Weekend Edition on KTTZ-FM

7-9am Saturdays & Sundays on 89.1 FM
Host: Liane Hansen

Conceived as a cross between a Sunday newspaper and CBS' Sunday Morning with Charles Kuralt, Weekend Edition features interviews with newsmakers, artists, scientists, politicians, musicians, writers, theologians and historians. The program has covered news events from Nelson Mandela's 1990 release from a South African prison to the capture of Saddam Hussein.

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Sports
6:13 am
Sat June 8, 2013

Week In Sports: Spurs Take First Game Of NBA Finals

Originally published on Sun June 9, 2013 4:39 am

Transcript

SCOTT SIMON, HOST:

Now strike up the band. Time for sports.

(SOUNDBITE OF MUSIC)

SIMON: From the red clay courts of Roland Garros to the hardwood courts of Miami and San Antonio. They're playing for championships this weekend. NPR's Tom Goldman joins us. Morning, Tom.

TOM GOLDMAN, BYLINE: How are you, Scott?

SIMON: I'm just fine thank you. And let's begin with tennis and Les French Open. Serena Williams and Maria Sharapova are playing at the very moment, as we're speaking, at the women's singles finals.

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National Security
5:32 am
Sat June 8, 2013

Civil Liberties Group Concerned Over NSA Programs

Originally published on Sun June 9, 2013 4:39 am

Transcript

SCOTT SIMON, HOST:

This is WEEKEND EDITION, from NPR News. I'm Scott Simon. The news that the National Security Agency is collecting reams of telephone data and tracking Internet behavior has alarmed civil liberties groups. President Obama believes U.S. citizens have no need to worry.

PRESIDENT BARACK OBAMA: One of the things that we're going to have to discuss and debate is how are we striking this balance between the need to keep the American people safe and our concerns about privacy, because there are some tradeoffs involved.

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Middle East
5:32 am
Sat June 8, 2013

Conflict In Syria Continues To Degrade

Originally published on Sun June 9, 2013 4:39 am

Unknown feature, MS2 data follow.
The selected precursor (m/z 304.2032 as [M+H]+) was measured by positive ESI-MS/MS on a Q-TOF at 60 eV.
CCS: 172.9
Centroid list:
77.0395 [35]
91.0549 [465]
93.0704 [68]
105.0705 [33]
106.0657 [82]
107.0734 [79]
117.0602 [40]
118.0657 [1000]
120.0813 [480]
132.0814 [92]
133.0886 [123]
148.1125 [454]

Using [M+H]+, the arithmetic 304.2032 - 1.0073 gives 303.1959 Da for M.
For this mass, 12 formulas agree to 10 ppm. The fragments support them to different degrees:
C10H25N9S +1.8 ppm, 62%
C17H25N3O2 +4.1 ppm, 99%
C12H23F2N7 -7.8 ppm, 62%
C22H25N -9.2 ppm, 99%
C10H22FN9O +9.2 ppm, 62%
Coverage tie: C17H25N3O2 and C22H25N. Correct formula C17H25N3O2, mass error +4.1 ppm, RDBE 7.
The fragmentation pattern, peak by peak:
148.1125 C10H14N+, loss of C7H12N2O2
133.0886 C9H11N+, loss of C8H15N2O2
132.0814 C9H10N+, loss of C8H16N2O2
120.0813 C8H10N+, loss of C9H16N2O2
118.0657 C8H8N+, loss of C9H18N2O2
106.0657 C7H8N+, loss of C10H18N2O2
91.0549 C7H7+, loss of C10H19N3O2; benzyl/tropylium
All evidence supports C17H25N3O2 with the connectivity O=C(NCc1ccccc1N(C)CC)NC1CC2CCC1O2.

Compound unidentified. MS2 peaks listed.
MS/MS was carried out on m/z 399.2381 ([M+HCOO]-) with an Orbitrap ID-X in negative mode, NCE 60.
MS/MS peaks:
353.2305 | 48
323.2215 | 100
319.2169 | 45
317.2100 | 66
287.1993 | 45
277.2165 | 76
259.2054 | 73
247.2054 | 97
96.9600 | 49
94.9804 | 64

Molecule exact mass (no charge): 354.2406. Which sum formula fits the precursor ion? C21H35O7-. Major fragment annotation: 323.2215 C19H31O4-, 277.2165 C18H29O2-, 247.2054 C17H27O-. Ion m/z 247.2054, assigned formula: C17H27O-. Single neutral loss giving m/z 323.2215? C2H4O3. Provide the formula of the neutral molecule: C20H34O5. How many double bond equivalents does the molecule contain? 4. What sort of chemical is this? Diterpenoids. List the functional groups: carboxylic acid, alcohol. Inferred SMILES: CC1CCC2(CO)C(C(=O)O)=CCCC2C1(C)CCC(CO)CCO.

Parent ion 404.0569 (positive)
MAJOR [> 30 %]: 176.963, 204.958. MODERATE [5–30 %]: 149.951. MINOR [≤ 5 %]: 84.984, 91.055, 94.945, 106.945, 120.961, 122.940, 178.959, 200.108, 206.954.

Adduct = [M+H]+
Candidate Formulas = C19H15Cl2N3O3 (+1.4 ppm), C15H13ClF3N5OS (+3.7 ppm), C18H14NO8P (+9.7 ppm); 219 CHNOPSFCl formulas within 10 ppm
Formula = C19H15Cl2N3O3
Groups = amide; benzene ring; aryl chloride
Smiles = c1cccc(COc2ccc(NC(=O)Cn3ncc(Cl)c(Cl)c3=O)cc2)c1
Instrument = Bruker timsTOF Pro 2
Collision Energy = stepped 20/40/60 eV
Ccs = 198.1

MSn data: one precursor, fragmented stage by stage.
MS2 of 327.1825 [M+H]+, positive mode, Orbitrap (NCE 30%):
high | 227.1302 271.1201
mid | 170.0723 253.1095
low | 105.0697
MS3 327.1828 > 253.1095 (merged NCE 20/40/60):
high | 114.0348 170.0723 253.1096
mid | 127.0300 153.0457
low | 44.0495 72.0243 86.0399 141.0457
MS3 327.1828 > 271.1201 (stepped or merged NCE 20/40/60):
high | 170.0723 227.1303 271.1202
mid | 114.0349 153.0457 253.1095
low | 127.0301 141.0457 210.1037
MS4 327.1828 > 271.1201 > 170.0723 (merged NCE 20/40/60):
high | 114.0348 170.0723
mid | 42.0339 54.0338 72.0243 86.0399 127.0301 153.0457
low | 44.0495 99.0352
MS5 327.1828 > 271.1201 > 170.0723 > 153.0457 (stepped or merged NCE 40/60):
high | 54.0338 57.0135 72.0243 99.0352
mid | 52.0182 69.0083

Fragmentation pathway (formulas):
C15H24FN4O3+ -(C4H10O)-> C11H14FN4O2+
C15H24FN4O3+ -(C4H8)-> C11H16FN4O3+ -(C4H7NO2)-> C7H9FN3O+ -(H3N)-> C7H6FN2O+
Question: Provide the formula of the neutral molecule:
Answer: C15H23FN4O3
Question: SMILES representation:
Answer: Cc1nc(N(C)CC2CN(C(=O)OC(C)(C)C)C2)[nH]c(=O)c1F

Transcript

SCOTT SIMON, HOST:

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Latin America
5:32 am
Sat June 8, 2013

Extortion Common For Latin American Businesses

Originally published on Mon June 10, 2013 12:16 pm

Transcript

SCOTT SIMON, HOST:

Latin America has some of the highest crime rates in the world. And that includes extortion, which doesn't just terrorize but also takes a huge economic toll on ordinary citizens. In many Latin American countries, it's costing billions of dollars and hindering development. As part of our series on violence in Latin America, NPR's Carrie Kahn takes us to Mexico, where some estimates say extortion costs more than $30 billion a year. [POST-BROADCAST CORRECTION: Extortion costs an estimated $3.2 billion in Mexico annually.]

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Code Switch
4:55 am
Sat June 8, 2013

Fifty Years Later, 'A Better Chance' Trains Young Scholars

Sylvester Monroe and then-wife Regina at his graduation from Harvard University in 1973.
Courtesy of Sylvester Monroe

Originally published on Sun June 9, 2013 4:39 am

Fifty-five boys — all poor and almost all African-American — were a part of a bold educational experiment in the early 1960s. They were placed in an intensive summer school program. If they finished, the headmasters of 16 prep schools agreed to accept them. Tuition paid.

Planning for that experiment started in 1963 at the height of the civil rights movement, one year before President Lyndon B. Johnson declared his "War on Poverty." Today, what began with 55 students and 16 schools has become an institution celebrating its 50th anniversary. It's called "A Better Chance."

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